Probabilistic structure and statistical inference for nonexplicit population models of allele frequency

Date of Completion

January 2003


Biology, Genetics|Statistics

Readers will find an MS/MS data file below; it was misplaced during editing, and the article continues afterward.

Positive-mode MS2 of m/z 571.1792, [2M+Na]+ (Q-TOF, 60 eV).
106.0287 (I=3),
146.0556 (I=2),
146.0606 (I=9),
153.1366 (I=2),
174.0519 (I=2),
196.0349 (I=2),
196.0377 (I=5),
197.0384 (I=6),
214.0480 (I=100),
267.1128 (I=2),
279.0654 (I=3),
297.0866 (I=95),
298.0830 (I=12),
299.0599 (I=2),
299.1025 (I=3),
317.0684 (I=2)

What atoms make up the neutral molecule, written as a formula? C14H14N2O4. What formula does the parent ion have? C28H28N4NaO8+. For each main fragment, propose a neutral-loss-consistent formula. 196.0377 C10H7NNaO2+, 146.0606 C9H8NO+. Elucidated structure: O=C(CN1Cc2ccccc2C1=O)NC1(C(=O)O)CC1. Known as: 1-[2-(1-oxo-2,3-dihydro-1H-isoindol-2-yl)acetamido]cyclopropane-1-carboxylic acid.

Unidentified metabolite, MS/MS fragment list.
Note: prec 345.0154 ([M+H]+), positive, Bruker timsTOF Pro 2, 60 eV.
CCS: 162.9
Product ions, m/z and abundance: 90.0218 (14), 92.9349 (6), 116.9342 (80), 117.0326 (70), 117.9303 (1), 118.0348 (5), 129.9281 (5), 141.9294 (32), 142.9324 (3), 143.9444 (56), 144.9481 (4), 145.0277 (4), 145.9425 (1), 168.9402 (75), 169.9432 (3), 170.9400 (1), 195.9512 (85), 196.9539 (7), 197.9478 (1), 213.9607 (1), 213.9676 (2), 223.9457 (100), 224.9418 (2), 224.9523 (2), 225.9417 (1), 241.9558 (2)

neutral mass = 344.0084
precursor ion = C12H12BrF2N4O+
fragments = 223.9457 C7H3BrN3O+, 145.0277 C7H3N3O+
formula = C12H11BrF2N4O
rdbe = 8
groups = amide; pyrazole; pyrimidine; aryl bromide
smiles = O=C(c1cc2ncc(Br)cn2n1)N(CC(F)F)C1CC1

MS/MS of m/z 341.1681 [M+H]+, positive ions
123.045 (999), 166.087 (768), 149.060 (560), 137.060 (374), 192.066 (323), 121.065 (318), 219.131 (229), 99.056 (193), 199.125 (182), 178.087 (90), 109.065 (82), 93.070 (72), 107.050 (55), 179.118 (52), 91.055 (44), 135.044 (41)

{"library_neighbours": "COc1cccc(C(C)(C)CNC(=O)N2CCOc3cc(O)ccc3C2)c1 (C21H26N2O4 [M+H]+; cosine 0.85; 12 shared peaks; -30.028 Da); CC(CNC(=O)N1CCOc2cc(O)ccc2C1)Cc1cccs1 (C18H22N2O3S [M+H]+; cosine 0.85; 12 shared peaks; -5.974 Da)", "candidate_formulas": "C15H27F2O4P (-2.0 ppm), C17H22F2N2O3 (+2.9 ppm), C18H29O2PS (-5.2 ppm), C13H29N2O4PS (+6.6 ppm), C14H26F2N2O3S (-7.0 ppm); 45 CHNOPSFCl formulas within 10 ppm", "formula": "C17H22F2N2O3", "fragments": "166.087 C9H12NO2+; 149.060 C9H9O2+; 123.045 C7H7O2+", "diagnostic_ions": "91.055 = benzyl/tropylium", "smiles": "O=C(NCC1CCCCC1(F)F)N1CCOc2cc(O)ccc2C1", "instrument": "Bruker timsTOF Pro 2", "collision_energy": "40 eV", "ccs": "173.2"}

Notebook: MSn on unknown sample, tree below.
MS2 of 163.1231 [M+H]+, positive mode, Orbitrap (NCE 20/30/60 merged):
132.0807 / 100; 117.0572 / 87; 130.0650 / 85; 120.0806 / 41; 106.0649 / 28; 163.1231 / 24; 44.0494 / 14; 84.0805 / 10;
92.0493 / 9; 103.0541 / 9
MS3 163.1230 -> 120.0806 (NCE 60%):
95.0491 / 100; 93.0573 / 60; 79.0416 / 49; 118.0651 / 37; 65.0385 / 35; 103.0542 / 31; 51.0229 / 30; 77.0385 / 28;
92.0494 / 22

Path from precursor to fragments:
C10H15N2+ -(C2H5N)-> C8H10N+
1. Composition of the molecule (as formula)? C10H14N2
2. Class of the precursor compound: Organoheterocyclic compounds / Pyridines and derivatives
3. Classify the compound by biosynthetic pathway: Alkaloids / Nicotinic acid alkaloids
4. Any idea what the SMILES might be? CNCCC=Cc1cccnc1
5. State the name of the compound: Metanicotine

This work is an interdisciplinary effort combining statistics and population genetics. First by using properties of moment stationarity, we develop exact expressions for the mean and covariance of allele frequencies at a single locus for a set of populations subject to drift, mutation, and migration. Some general results are obtained for arbitrary mutation and migration matrices. The drift, mutation, migration process is not ergodic when any finite number of populations is exchanging genes. In addition, we provide closed form expressions for the mean and covariance of allele frequencies in Wright's finite-island model of migration under several simple models of mutation. The traditional diffusion approximation provides a poor approximation of the stationary distribution of allele frequencies among populations when correlation among populations is large. ^ To incorporate the correlation among populations, we propose a mixture beta model to describe allele frequency. Using simulated data, we show the mixture model provides a good approximation of the allele frequency in general and correlation could be recovered well from the model unless there is a large proportion of allele frequency being 0s and 1s in the data. The mixture model is illustrated by a data set from human populations and we also extend the approach to data with different clusters. Inference is performed in a Bayesian framework. ^ An important fraction of recently generated molecular data are dominant makers. They contain substantial information about genetic variation but dominance makes it impossible to apply standard techniques to calculate measures of genetic differentiation, like F-Statistics. We present a Bayesian approach to make inference of genetic structure from these makers. Instead of assuming a common FST across all loci, we assume non-homogenous genetic differentiation among loci and multiple FST's are directly estimated from the sample. Loci with similar genetic differentiation are detected using clustering method and the number of FST's is determined using deviance information criterion (DIC) and L measure. The estimates of FST's incorporate uncertainty about the magnitude of within-population inbreeding. We also propose measures for identifying outlying populations. We illustrate the method with RAPD data from 14 populations of an endangered North American orchid, Platanthera leucophaea. ^